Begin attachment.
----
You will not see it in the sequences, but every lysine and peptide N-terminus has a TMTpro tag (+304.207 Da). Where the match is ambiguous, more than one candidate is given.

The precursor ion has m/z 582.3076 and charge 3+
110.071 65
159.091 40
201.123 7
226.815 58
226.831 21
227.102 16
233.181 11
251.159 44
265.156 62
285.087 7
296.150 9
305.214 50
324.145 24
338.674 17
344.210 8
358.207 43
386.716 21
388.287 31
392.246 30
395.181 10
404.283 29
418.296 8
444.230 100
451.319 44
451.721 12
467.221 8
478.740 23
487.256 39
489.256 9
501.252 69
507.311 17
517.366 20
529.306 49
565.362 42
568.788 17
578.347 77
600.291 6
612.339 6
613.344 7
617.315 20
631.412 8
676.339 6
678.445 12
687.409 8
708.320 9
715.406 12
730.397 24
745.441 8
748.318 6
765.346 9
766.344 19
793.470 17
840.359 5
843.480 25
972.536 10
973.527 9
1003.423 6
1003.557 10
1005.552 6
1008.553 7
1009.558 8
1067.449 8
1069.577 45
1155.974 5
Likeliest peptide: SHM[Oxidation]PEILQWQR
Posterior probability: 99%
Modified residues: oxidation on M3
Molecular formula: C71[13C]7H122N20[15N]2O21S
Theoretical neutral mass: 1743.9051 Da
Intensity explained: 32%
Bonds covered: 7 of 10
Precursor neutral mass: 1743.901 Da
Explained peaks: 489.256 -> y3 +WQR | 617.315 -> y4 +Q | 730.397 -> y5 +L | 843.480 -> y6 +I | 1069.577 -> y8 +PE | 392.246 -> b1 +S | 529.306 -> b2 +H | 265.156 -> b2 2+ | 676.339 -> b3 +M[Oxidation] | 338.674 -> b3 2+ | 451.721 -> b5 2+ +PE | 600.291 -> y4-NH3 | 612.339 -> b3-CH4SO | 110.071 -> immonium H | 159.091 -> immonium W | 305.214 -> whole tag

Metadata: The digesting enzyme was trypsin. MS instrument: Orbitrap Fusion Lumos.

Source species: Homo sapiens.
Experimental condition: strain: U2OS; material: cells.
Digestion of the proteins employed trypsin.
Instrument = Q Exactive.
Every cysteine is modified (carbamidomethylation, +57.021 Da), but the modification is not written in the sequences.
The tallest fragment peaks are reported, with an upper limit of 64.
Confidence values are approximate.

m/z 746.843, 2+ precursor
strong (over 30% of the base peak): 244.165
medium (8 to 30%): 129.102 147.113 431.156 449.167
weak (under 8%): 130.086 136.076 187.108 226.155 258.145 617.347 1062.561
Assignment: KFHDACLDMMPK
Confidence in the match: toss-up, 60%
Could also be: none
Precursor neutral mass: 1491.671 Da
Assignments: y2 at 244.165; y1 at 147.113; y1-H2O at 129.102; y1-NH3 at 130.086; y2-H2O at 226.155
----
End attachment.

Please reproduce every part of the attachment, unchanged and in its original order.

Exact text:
You will not see it in the sequences, but every lysine and peptide N-terminus has a TMTpro tag (+304.207 Da). Where the match is ambiguous, more than one candidate is given.

The precursor ion has m/z 582.3076 and charge 3+
110.071 65
159.091 40
201.123 7
226.815 58
226.831 21
227.102 16
233.181 11
251.159 44
265.156 62
285.087 7
296.150 9
305.214 50
324.145 24
338.674 17
344.210 8
358.207 43
386.716 21
388.287 31
392.246 30
395.181 10
404.283 29
418.296 8
444.230 100
451.319 44
451.721 12
467.221 8
478.740 23
487.256 39
489.256 9
501.252 69
507.311 17
517.366 20
529.306 49
565.362 42
568.788 17
578.347 77
600.291 6
612.339 6
613.344 7
617.315 20
631.412 8
676.339 6
678.445 12
687.409 8
708.320 9
715.406 12
730.397 24
745.441 8
748.318 6
765.346 9
766.344 19
793.470 17
840.359 5
843.480 25
972.536 10
973.527 9
1003.423 6
1003.557 10
1005.552 6
1008.553 7
1009.558 8
1067.449 8
1069.577 45
1155.974 5
Likeliest peptide: SHM[Oxidation]PEILQWQR
Posterior probability: 99%
Modified residues: oxidation on M3
Molecular formula: C71[13C]7H122N20[15N]2O21S
Theoretical neutral mass: 1743.9051 Da
Intensity explained: 32%
Bonds covered: 7 of 10
Precursor neutral mass: 1743.901 Da
Explained peaks: 489.256 -> y3 +WQR | 617.315 -> y4 +Q | 730.397 -> y5 +L | 843.480 -> y6 +I | 1069.577 -> y8 +PE | 392.246 -> b1 +S | 529.306 -> b2 +H | 265.156 -> b2 2+ | 676.339 -> b3 +M[Oxidation] | 338.674 -> b3 2+ | 451.721 -> b5 2+ +PE | 600.291 -> y4-NH3 | 612.339 -> b3-CH4SO | 110.071 -> immonium H | 159.091 -> immonium W | 305.214 -> whole tag

Metadata: The digesting enzyme was trypsin. MS instrument: Orbitrap Fusion Lumos.

Source species: Homo sapiens.
Experimental condition: strain: U2OS; material: cells.
Digestion of the proteins employed trypsin.
Instrument = Q Exactive.
Every cysteine is modified (carbamidomethylation, +57.021 Da), but the modification is not written in the sequences.
The tallest fragment peaks are reported, with an upper limit of 64.
Confidence values are approximate.

m/z 746.843, 2+ precursor
strong (over 30% of the base peak): 244.165
medium (8 to 30%): 129.102 147.113 431.156 449.167
weak (under 8%): 130.086 136.076 187.108 226.155 258.145 617.347 1062.561
Assignment: KFHDACLDMMPK
Confidence in the match: toss-up, 60%
Could also be: none
Precursor neutral mass: 1491.671 Da
Assignments: y2 at 244.165; y1 at 147.113; y1-H2O at 129.102; y1-NH3 at 130.086; y2-H2O at 226.155